Having a ball at the beach

Volleyball: The players can't get enough of the sand, sun and fun in the Association of Volleyball Professionals Tour.

Volleyball

August 12, 2002|By Travis Haney | Travis Haney,SUN STAFF

OCEAN CITY - Two men stand in a half-crouch with their hands on their knees. They're eye-to-eye, a paper-thin sheet of nylon all that separates them. Another man stands behind one of the hunkered soldiers. He paces, digging his toes into the sand, anxiously kicking the grains around. All goes quiet when a fourth man, on the opposite corner of the sandy rectangle, tosses an object into the air and, with laser-sharp precision, brings his palm to strike it.

The ball's in play.

What the four men are doing is anything but mainstream. Their names are far from household. But there is a defined symphonic harmony, just like the ebb and flow of the adjacent ocean, when it comes to the world of professional beach volleyball.

Chris Makos is the man serving the ball, starting the point in a championship match at a recent Toyota Pro Beach East event in Ocean City. By his own account, volleyball is his calling.

"To me, it's the greatest thing in the world," he said. "I say this, and it sounds kind of corny, but it fills my soul. This is what I was put here to do, just to play."

Heaven forbid Makos ever has to put on a suit and a tie; the 29-year-old Californian gets a little weepy if he has to wear anything that covers his toes.

"One of my goals is to never wear shoes," Makos said. "If I can wear sandals every day, I'm great."

Nearly a decade ago, a friend coaxed him into playing in an amateur tournament, held here, and Makos never looked back. He recalled setting up his friend for a spike with a spectacular sprawling save. Face down in the sand, he realized his life's ambition. He was 19.

"I laid on the ground and I said, `This is what I want to do with my life,' " the Philadelphia native said. "After that, I went home and told my parents what I wanted to do. They were great about it and asked what they could do to help. I know in their minds, they had to have been thinking, `My gosh, our kid's crazy.' "

Makos played in college at East Stroudsburg University in Pennsylvania and then moved to California to pursue his dream on the Association of Volleyball Professionals Tour. He has been on the West Coast five years and plays East Coast events, such as earlier this month at the AVP Next tournament, which could be compared to baseball's Triple-A level.

The tour makes four of its eight regular-season stops in Ocean City, also playing the championship here Aug. 24-25. Each tournament is played just off the boardwalk, near the amusement park pier.

The events are conducted in double-elimination style and typically attract about 10 to 12 two-man teams. Players such as Makos enter the tournaments for the purse (the first-place team divides about $3,000) and to hone skills.

Such as his serve.

Mark Reilly shifts to his right and throws his body at the ground, "digging" to receive, keeping the point alive.

Getting a mouthful of sand is strangely what sparked Reilly's interest in volleyball.

"I figured out that my favorite part of all the other sports that I played growing up was the diving. I loved diving in hockey, in football, in baseball, whatever," he said. "With volleyball, it incorporates diving into every play."

Reilly, 26, a Toronto resident, is half of the Toyota tour's Canadian team, along with British Columbia's Rich Van Huizen. Both players grew up with a different variety of the sport north of the border. After all, it's pro beach - not pro snow - volleyball.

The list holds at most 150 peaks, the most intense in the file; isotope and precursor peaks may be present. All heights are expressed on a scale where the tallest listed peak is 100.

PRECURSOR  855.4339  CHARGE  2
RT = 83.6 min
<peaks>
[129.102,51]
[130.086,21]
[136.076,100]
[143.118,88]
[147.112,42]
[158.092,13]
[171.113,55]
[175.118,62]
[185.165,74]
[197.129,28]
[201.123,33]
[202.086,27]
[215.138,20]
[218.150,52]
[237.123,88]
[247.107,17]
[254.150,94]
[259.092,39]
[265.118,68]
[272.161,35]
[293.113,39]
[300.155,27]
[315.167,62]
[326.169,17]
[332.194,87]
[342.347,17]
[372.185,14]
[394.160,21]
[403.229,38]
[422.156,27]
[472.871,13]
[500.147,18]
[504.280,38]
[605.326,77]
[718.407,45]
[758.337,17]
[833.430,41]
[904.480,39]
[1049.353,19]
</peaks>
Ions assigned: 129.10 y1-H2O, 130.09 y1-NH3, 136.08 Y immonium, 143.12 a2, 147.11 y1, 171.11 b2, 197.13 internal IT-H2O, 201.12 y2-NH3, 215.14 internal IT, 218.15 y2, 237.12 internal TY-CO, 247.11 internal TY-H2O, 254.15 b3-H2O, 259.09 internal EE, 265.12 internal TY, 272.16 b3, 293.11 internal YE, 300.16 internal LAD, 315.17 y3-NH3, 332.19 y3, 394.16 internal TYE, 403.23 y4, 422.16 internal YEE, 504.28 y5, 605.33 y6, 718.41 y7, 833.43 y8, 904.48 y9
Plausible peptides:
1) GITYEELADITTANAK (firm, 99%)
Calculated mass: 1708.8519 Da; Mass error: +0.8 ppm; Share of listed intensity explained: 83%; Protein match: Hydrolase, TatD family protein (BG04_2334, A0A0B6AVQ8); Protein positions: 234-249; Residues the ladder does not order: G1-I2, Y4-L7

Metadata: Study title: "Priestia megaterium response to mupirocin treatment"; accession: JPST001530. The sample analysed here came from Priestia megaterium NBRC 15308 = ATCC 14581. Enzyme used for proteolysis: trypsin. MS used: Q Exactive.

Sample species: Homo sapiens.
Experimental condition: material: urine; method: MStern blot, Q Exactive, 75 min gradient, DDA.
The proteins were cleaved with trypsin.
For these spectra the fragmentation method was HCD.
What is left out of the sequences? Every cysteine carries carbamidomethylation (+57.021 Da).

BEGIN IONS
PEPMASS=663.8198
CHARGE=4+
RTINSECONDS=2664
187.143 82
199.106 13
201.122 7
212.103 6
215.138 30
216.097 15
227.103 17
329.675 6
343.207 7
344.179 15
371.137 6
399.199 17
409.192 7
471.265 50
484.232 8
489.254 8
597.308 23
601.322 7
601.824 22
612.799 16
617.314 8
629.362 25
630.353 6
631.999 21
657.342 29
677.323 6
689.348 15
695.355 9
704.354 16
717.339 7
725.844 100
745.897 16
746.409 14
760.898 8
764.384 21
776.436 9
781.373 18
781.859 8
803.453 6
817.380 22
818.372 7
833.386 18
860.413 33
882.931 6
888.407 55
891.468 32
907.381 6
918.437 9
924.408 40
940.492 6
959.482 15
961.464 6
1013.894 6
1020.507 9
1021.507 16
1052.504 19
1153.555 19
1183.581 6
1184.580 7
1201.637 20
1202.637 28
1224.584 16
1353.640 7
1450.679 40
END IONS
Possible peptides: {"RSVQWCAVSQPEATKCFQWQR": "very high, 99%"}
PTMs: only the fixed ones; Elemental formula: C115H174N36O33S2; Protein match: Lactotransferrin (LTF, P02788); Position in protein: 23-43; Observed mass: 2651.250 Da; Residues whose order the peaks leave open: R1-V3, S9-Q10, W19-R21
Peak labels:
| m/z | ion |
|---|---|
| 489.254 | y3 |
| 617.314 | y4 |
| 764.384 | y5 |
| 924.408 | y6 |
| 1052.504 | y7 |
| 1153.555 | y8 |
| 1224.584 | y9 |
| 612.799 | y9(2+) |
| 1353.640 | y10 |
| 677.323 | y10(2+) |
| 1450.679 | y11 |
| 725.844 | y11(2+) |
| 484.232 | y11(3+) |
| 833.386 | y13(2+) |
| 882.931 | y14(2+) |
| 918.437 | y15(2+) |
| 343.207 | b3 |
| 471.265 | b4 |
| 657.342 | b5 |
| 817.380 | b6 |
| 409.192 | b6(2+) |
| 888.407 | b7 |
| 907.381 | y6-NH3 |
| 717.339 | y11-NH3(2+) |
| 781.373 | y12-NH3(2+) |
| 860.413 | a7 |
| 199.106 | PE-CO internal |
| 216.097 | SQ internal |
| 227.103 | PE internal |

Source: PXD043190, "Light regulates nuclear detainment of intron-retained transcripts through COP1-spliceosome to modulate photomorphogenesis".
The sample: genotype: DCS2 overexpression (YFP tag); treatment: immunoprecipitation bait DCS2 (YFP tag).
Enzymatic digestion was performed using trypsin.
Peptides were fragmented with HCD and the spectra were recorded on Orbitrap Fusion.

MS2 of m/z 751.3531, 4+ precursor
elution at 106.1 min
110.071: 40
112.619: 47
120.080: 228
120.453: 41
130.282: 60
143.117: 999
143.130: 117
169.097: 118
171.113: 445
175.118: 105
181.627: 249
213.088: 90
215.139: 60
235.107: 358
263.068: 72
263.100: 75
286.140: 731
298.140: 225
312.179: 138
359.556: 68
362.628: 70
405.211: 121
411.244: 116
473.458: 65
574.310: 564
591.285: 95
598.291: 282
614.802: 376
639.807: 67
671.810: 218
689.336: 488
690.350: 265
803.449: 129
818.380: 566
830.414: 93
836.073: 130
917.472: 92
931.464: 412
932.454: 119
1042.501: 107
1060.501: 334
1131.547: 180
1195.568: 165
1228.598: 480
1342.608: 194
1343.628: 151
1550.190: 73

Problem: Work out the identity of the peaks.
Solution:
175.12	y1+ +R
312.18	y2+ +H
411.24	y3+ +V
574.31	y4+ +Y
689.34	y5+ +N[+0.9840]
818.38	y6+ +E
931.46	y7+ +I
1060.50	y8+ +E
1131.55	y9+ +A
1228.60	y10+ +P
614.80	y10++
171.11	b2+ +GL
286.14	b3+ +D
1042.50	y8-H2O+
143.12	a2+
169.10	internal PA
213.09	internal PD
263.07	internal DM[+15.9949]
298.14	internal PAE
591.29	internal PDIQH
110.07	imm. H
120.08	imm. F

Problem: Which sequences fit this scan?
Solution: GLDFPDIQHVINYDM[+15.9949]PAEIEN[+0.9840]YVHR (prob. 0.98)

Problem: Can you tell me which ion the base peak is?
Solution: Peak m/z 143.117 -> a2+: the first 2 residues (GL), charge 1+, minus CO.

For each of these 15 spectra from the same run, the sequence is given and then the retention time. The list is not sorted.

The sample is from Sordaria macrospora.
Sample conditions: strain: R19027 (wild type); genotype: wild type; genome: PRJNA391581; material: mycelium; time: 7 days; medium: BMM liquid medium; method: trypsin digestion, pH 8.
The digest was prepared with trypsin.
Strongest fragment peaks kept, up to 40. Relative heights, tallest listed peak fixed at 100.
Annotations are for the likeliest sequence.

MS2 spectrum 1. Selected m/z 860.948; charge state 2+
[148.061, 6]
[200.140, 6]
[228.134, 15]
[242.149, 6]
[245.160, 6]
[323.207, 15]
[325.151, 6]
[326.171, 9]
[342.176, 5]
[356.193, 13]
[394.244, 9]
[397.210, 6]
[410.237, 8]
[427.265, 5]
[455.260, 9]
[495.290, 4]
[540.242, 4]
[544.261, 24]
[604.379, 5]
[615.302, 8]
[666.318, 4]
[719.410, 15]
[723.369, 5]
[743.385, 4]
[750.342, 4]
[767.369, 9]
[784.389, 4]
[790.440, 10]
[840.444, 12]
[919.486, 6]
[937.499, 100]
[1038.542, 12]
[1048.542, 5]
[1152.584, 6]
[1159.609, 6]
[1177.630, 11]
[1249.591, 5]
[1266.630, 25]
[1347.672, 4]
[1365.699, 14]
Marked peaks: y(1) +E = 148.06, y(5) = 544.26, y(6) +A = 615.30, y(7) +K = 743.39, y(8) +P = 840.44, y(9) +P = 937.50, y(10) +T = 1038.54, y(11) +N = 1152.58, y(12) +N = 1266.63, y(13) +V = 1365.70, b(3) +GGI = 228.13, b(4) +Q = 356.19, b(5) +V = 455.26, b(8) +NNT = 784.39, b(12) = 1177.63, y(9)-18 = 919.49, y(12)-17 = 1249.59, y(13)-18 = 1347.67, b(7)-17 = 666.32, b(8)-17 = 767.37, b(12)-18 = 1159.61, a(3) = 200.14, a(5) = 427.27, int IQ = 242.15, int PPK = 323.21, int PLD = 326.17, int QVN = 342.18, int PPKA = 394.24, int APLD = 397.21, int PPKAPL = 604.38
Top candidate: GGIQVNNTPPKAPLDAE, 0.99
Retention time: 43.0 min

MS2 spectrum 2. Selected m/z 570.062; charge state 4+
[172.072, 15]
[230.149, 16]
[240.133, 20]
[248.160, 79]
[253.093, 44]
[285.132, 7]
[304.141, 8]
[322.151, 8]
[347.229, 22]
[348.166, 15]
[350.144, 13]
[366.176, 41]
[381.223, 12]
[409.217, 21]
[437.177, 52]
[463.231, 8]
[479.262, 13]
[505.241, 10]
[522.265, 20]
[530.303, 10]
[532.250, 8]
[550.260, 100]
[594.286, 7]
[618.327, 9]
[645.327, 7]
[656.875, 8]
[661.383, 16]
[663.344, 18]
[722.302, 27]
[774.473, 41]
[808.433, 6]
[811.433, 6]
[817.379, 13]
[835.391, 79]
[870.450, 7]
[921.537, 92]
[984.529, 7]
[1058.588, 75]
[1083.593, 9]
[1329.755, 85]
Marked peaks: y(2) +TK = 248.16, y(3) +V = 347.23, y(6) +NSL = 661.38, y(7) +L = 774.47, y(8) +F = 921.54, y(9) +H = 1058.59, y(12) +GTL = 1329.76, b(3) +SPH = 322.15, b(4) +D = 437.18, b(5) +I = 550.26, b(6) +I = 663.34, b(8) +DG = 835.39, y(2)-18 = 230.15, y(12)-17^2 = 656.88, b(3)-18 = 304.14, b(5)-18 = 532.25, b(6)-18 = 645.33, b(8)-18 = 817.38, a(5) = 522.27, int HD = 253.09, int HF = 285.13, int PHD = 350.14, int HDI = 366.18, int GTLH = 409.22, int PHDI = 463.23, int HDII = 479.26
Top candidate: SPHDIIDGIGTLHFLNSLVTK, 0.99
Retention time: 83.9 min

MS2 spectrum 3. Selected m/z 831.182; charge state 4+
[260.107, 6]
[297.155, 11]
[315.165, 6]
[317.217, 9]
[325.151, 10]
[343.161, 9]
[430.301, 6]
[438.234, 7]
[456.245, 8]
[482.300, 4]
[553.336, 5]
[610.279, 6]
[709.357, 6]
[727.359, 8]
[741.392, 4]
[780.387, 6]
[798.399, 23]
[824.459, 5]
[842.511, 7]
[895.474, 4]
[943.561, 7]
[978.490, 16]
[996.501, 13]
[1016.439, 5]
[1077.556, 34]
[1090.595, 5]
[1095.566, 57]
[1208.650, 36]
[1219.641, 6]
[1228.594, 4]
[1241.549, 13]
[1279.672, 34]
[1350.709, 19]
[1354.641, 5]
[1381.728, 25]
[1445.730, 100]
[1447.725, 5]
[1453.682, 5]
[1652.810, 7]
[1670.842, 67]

"Kids generally start playing the game indoors because it's cold a lot of the year," Van Huizen said, adding that indoor careers are often short because of the wear and tear that the rubber floor causes on the body's joints. "As you go along, you start watching the AVP Tour and you say, `Oh, that looks fun,' so you just make that transition to the beach."

Playing volleyball made sense for Van Huizen, who works winters remodeling homes in California. He comes from a family with a heavy hand in the sport. It also helped when he shot up to 6 feet 8 during his high school years.

"When I finally grew," said Van Huizen, 27, belting out a thick chuckle with a slight Canadian accent, "I was like, `Whoa, this could work, eh.' "

Van Huizen uses his albatross-like wingspan to zip cross-court, popping Reilly's dig over his head and across the net. The rally is safe.

Not for long, though.

B.J. Soldano, who had been lurking on the play, flashes into the picture and spikes the ball solidly to the sand. Point: Soldano-Makos.

Soldano, 25, in only his second year of playing pro volleyball but No. 1 in this summer's Toyota tour points standings, has made a habit of ending points - and matches. He won four straight events on the "Next" tour playing with three different partners. Makos and Soldano had never played together before this month.

Soldano, who grew up on the New Jersey shore in Belmar, said volleyball was once just a hobby, something his father taught him to pass the time and have fun. Slowly, it evolved into something more.

"I continued to play and play," Soldano said. "There was a Jersey tour, and I played on that, just having a little fun at the beach. It came to a point when I finally said to myself, `I love this game.' I decided that when I graduated college, I would make a little money and travel to qualify to play in tournaments. I wanted to at least try to fulfill a dream because I loved it that much."

Win or lose, Makos speaks for many of the players who engage in hand-to-ball combat on summer weekends.

"I don't have to go to an office 9-to-5. This is our office," Makos said, surveying the beach. "How great is that?"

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